How to Install KVM on Rocky Linux 9 / AlmaLinux 9

This tutorial will walk you through how to install KVM on Rocky Linux 9 or AlmaLinux 9.

Kernel Virtual Machine (KVM) is an open-source Type1/bare-metal hypervisor that enables users to host and run multiple isolated virtual environments on their Linux machine.

Like most virtualization solutions, KVM abstracts hardware resources, including CPU, memory, storage, network, and graphics, and assigns them to guest machines that run in an isolated environment.

KVM provides numerous functionalities such as resource control, scheduling, scalability, high performance, low latency, live migration, memory management, and more. In addition, you can use Ansible and other automation tools to automate KVM deployments.


  • An active and running Rocky Linux 9 / AlmaLinux 9 system.
  • Sudo or root privilege
  • Internet Connection
  • Basic understanding of Linux networking and commands.

Without any delay, let’s deep dive into KVM installations steps.

1. Confirm Hardware Virtualization

Ensure that your system has hardware virtualization extensions enabled. For Intel-based hosts, Use the following command to confirm if the CPU virtualization extension (vmx) is available:

$ sudo grep -e 'vmx' /proc/cpuinfo

For AMD-based hosts, confirm if the CPU virtualization extension (svm) is available by running the following command:

$ sudo grep -e 'svm' /proc/cpuinfo

If virtualization is not enabled, you can enable it in the BIOS settings of your machine.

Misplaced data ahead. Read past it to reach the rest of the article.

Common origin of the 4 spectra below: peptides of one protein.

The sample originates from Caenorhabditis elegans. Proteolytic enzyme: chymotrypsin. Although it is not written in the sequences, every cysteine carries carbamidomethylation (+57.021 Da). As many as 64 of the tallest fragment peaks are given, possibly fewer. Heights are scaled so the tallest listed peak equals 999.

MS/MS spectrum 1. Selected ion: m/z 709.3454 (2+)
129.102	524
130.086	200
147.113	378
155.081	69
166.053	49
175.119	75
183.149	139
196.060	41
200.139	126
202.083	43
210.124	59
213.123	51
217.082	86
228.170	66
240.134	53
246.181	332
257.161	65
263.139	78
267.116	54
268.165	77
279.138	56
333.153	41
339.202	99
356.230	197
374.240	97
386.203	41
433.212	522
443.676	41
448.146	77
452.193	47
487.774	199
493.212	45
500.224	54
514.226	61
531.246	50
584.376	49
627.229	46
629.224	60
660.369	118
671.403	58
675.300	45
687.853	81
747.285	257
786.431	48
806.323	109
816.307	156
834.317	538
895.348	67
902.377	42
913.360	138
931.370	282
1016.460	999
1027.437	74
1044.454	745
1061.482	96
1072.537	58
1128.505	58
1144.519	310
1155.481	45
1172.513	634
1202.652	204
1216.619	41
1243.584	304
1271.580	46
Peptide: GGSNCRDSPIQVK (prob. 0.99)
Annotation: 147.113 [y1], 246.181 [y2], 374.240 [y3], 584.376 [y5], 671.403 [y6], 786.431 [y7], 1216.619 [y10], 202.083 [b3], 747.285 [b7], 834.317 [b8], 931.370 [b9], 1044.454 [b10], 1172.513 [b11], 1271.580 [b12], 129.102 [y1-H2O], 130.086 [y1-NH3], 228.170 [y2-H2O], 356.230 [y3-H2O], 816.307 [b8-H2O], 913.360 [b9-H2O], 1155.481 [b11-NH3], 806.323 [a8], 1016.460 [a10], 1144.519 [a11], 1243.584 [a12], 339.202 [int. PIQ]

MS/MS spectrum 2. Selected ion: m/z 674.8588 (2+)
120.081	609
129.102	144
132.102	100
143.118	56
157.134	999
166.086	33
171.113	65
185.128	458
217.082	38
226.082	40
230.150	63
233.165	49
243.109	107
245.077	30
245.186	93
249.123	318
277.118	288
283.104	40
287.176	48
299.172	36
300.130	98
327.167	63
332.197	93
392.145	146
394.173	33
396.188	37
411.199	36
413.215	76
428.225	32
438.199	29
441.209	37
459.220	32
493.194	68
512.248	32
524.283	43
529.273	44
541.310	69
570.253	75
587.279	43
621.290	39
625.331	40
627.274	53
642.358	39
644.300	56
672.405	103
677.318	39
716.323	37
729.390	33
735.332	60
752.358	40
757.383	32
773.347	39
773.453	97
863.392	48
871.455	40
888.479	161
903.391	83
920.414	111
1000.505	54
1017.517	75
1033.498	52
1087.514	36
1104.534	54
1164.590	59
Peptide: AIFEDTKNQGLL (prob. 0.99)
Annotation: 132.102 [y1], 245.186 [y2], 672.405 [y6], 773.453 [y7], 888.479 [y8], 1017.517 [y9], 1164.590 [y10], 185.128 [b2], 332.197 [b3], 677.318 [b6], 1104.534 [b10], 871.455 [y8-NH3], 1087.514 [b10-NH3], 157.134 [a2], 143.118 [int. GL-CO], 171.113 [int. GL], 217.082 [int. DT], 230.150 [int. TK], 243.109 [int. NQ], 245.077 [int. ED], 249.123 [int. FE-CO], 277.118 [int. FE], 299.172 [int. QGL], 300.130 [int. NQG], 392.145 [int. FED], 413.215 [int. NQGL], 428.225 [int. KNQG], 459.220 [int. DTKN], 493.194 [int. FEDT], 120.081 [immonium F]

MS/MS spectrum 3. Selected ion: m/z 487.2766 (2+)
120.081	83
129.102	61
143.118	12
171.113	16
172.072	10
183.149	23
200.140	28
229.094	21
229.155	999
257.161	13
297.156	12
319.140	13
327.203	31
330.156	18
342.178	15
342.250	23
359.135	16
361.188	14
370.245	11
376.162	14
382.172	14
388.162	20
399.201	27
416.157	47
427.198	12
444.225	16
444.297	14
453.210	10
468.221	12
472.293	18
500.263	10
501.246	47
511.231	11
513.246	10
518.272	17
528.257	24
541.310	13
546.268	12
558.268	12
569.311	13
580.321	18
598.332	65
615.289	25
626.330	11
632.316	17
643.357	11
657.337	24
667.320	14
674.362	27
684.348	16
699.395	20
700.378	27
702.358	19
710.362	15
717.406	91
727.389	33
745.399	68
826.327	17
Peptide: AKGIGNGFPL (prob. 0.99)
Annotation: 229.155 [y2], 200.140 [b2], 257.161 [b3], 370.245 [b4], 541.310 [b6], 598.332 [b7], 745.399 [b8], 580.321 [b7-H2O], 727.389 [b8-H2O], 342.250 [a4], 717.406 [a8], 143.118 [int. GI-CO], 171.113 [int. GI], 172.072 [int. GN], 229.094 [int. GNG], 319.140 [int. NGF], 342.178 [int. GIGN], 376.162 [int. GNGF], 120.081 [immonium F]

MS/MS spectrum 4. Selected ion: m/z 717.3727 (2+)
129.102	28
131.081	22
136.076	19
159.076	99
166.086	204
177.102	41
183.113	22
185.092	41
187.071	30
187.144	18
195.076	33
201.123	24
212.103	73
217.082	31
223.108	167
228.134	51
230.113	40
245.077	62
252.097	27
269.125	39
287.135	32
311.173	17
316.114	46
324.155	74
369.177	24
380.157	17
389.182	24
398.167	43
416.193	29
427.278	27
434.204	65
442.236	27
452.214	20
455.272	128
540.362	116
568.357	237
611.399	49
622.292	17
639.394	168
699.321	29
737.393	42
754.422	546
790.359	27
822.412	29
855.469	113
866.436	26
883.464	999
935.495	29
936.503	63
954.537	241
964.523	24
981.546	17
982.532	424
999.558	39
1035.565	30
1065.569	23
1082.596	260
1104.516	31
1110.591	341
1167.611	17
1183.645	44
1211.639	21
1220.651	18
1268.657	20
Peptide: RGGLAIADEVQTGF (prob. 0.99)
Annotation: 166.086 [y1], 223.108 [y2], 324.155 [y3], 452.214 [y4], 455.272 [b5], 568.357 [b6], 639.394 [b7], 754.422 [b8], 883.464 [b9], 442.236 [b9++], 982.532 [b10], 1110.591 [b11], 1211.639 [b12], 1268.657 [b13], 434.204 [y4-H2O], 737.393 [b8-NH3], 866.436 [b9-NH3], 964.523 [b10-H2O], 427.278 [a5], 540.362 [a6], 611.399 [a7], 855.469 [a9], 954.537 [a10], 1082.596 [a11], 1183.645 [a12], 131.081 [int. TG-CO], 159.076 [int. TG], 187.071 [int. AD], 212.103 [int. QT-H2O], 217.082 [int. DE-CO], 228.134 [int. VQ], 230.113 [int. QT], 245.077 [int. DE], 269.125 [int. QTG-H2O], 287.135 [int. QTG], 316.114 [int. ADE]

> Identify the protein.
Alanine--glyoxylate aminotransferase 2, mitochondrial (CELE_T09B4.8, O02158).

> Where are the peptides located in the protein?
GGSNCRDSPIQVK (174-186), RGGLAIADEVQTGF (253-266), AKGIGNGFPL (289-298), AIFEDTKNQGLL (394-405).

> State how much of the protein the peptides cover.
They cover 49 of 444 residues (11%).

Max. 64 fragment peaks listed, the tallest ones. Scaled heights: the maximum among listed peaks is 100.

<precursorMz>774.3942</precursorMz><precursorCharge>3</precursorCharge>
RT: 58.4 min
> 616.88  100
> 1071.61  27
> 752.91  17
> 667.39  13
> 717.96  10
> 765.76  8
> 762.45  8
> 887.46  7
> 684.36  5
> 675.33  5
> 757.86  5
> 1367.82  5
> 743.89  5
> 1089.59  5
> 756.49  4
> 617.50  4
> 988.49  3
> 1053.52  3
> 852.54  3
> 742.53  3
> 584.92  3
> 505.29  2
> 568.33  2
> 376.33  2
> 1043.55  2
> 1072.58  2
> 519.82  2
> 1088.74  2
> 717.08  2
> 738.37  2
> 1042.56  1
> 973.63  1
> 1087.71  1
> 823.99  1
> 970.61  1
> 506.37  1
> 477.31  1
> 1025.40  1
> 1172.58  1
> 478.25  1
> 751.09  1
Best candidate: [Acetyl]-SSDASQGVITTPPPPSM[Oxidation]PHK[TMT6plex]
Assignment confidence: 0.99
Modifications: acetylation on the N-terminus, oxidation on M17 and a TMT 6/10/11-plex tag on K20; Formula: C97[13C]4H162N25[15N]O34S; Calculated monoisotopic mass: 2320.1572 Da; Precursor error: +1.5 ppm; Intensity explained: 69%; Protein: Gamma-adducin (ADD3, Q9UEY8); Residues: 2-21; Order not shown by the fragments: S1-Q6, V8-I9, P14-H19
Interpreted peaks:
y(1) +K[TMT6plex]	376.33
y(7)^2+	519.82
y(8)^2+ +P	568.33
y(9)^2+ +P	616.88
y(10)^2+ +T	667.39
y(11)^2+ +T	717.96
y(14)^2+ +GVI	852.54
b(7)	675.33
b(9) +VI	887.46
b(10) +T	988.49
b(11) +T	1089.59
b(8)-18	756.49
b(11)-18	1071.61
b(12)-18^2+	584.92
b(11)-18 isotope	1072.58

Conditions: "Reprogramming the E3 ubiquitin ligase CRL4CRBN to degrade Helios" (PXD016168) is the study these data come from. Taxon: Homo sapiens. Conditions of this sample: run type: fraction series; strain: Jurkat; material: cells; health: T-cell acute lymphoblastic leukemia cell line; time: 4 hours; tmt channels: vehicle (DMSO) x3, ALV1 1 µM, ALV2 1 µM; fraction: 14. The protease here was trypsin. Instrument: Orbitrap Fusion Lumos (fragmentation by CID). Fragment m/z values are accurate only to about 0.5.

2. Install KVM on Rocky Linux 9 / AlmaLinux 9

Run the following command to install the KVM packages, which are located in the default repository of Rocky Linux 9:

$  sudo dnf install qemu-kvm libvirt virt-manager virt-install


Install other KVM management tools as shown:

$ sudo dnf install epel-release -y


$ sudo dnf -y install bridge-utils virt-top libguestfs-tools bridge-utils virt-viewer


The following is a brief explanation of the above packages:

  • virt-manager provides graphical user interface for managing virtual machines.
  • libvirt-client offers CL utility to administer the virtual environment.
  • virt-install is the command line tool used to create virtual machines.
  • libvirt provides the host-side libraries for interacting with host systems and hypervisors.

After the installation is complete, run the following command check whether KVM module is loaded into the kernel or not.

$ sudo lsmod | grep kvm

3. Start and Enable libvirtd daemon

libvirtd is a daemon component that operates on the server side and controls tasks on virtualized guests. It is employed in managing virtualization technologies, including ESXi, KVM, and Xen.

To start and enable the libvirtd daemon, run:

$ sudo systemctl start libvirtd
$ sudo systemctl enable libvirtd

To check if the libvirtd daemon is running, run the following command:

$ sudo systemctl status libvirtd


You must also add your system user to the KVM group to execute virt-install commands without sudo.

$ sudo usermod -aG libvirt $USER
$ newgrp libvirt

4. Create Network Bridge for KVM Instances

A network bridge with the name virbr0 is automatically created to offer Network Address Translation (NAT). Virtual machines using this bridge lack external connectivity.

Existing bridge networks can be listed using the brctl command:

$ sudo brctl show


In this section, we’ll create a network bridge for external connections using NMCLI. To get started, run the following command to list the network interfaces available on your machine:

$ sudo nmcli connection show


To start creating the bridge, first, delete the existing connection using the following command: